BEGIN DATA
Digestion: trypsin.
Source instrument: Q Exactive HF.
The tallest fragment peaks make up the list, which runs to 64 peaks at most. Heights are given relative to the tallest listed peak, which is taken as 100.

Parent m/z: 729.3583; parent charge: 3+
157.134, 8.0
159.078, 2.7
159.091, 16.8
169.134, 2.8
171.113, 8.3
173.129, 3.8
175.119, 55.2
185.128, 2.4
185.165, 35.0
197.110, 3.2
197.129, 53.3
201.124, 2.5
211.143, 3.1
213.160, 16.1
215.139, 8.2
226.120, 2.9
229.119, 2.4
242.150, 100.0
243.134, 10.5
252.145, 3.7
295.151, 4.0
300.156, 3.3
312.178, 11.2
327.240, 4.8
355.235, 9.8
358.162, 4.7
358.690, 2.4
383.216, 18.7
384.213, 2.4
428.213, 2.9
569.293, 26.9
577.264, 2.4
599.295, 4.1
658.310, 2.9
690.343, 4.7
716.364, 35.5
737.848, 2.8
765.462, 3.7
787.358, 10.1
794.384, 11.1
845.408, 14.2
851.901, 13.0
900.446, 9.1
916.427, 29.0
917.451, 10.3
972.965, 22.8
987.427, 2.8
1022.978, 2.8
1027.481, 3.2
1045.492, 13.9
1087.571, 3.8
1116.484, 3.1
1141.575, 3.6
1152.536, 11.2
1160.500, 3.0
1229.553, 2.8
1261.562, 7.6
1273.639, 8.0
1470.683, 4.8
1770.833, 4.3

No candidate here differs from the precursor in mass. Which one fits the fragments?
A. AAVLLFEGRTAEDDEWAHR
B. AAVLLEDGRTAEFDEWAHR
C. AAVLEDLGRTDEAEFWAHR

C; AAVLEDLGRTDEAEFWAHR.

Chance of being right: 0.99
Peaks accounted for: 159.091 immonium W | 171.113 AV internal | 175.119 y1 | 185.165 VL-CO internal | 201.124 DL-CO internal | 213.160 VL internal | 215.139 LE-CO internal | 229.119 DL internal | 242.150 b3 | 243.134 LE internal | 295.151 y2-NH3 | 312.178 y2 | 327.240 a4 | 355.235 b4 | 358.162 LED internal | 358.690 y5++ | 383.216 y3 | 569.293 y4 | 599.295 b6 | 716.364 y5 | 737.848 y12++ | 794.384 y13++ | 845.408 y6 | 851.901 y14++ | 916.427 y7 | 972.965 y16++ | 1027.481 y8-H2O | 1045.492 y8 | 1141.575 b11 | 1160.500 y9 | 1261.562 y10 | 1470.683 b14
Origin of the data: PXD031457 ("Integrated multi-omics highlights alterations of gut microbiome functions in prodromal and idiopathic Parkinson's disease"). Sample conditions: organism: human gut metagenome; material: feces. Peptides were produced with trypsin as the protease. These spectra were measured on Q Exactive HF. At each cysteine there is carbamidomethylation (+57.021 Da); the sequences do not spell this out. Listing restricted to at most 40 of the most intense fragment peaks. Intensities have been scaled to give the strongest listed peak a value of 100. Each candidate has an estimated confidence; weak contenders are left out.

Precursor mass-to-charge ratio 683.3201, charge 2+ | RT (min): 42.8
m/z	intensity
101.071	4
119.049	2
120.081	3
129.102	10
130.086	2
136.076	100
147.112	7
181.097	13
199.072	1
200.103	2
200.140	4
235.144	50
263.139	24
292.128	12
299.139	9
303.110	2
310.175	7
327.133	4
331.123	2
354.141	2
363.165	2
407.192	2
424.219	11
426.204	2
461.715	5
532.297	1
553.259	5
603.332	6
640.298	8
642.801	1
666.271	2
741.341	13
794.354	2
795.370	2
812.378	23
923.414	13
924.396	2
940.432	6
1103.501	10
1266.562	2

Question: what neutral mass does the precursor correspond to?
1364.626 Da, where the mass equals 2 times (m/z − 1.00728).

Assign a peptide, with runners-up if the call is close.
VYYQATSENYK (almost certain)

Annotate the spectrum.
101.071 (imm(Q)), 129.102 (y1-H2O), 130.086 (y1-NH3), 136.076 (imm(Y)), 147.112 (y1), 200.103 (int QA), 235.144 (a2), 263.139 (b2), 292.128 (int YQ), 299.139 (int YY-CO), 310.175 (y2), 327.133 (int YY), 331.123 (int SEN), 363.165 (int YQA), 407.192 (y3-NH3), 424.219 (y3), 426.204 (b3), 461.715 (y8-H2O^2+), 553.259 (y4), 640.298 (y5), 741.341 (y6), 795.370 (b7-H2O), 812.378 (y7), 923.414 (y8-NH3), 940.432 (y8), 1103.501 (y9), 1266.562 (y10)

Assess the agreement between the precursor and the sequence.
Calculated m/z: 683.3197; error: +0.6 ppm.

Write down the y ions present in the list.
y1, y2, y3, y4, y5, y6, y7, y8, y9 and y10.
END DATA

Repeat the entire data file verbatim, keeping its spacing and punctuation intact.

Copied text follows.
Digestion: trypsin.
Source instrument: Q Exactive HF.
The tallest fragment peaks make up the list, which runs to 64 peaks at most. Heights are given relative to the tallest listed peak, which is taken as 100.

Parent m/z: 729.3583; parent charge: 3+
157.134, 8.0
159.078, 2.7
159.091, 16.8
169.134, 2.8
171.113, 8.3
173.129, 3.8
175.119, 55.2
185.128, 2.4
185.165, 35.0
197.110, 3.2
197.129, 53.3
201.124, 2.5
211.143, 3.1
213.160, 16.1
215.139, 8.2
226.120, 2.9
229.119, 2.4
242.150, 100.0
243.134, 10.5
252.145, 3.7
295.151, 4.0
300.156, 3.3
312.178, 11.2
327.240, 4.8
355.235, 9.8
358.162, 4.7
358.690, 2.4
383.216, 18.7
384.213, 2.4
428.213, 2.9
569.293, 26.9
577.264, 2.4
599.295, 4.1
658.310, 2.9
690.343, 4.7
716.364, 35.5
737.848, 2.8
765.462, 3.7
787.358, 10.1
794.384, 11.1
845.408, 14.2
851.901, 13.0
900.446, 9.1
916.427, 29.0
917.451, 10.3
972.965, 22.8
987.427, 2.8
1022.978, 2.8
1027.481, 3.2
1045.492, 13.9
1087.571, 3.8
1116.484, 3.1
1141.575, 3.6
1152.536, 11.2
1160.500, 3.0
1229.553, 2.8
1261.562, 7.6
1273.639, 8.0
1470.683, 4.8
1770.833, 4.3

No candidate here differs from the precursor in mass. Which one fits the fragments?
A. AAVLLFEGRTAEDDEWAHR
B. AAVLLEDGRTAEFDEWAHR
C. AAVLEDLGRTDEAEFWAHR

C; AAVLEDLGRTDEAEFWAHR.

Chance of being right: 0.99
Peaks accounted for: 159.091 immonium W | 171.113 AV internal | 175.119 y1 | 185.165 VL-CO internal | 201.124 DL-CO internal | 213.160 VL internal | 215.139 LE-CO internal | 229.119 DL internal | 242.150 b3 | 243.134 LE internal | 295.151 y2-NH3 | 312.178 y2 | 327.240 a4 | 355.235 b4 | 358.162 LED internal | 358.690 y5++ | 383.216 y3 | 569.293 y4 | 599.295 b6 | 716.364 y5 | 737.848 y12++ | 794.384 y13++ | 845.408 y6 | 851.901 y14++ | 916.427 y7 | 972.965 y16++ | 1027.481 y8-H2O | 1045.492 y8 | 1141.575 b11 | 1160.500 y9 | 1261.562 y10 | 1470.683 b14
Origin of the data: PXD031457 ("Integrated multi-omics highlights alterations of gut microbiome functions in prodromal and idiopathic Parkinson's disease"). Sample conditions: organism: human gut metagenome; material: feces. Peptides were produced with trypsin as the protease. These spectra were measured on Q Exactive HF. At each cysteine there is carbamidomethylation (+57.021 Da); the sequences do not spell this out. Listing restricted to at most 40 of the most intense fragment peaks. Intensities have been scaled to give the strongest listed peak a value of 100. Each candidate has an estimated confidence; weak contenders are left out.

Precursor mass-to-charge ratio 683.3201, charge 2+ | RT (min): 42.8
m/z	intensity
101.071	4
119.049	2
120.081	3
129.102	10
130.086	2
136.076	100
147.112	7
181.097	13
199.072	1
200.103	2
200.140	4
235.144	50
263.139	24
292.128	12
299.139	9
303.110	2
310.175	7
327.133	4
331.123	2
354.141	2
363.165	2
407.192	2
424.219	11
426.204	2
461.715	5
532.297	1
553.259	5
603.332	6
640.298	8
642.801	1
666.271	2
741.341	13
794.354	2
795.370	2
812.378	23
923.414	13
924.396	2
940.432	6
1103.501	10
1266.562	2

Question: what neutral mass does the precursor correspond to?
1364.626 Da, where the mass equals 2 times (m/z − 1.00728).

Assign a peptide, with runners-up if the call is close.
VYYQATSENYK (almost certain)

Annotate the spectrum.
101.071 (imm(Q)), 129.102 (y1-H2O), 130.086 (y1-NH3), 136.076 (imm(Y)), 147.112 (y1), 200.103 (int QA), 235.144 (a2), 263.139 (b2), 292.128 (int YQ), 299.139 (int YY-CO), 310.175 (y2), 327.133 (int YY), 331.123 (int SEN), 363.165 (int YQA), 407.192 (y3-NH3), 424.219 (y3), 426.204 (b3), 461.715 (y8-H2O^2+), 553.259 (y4), 640.298 (y5), 741.341 (y6), 795.370 (b7-H2O), 812.378 (y7), 923.414 (y8-NH3), 940.432 (y8), 1103.501 (y9), 1266.562 (y10)

Assess the agreement between the precursor and the sequence.
Calculated m/z: 683.3197; error: +0.6 ppm.

Write down the y ions present in the list.
y1, y2, y3, y4, y5, y6, y7, y8, y9 and y10.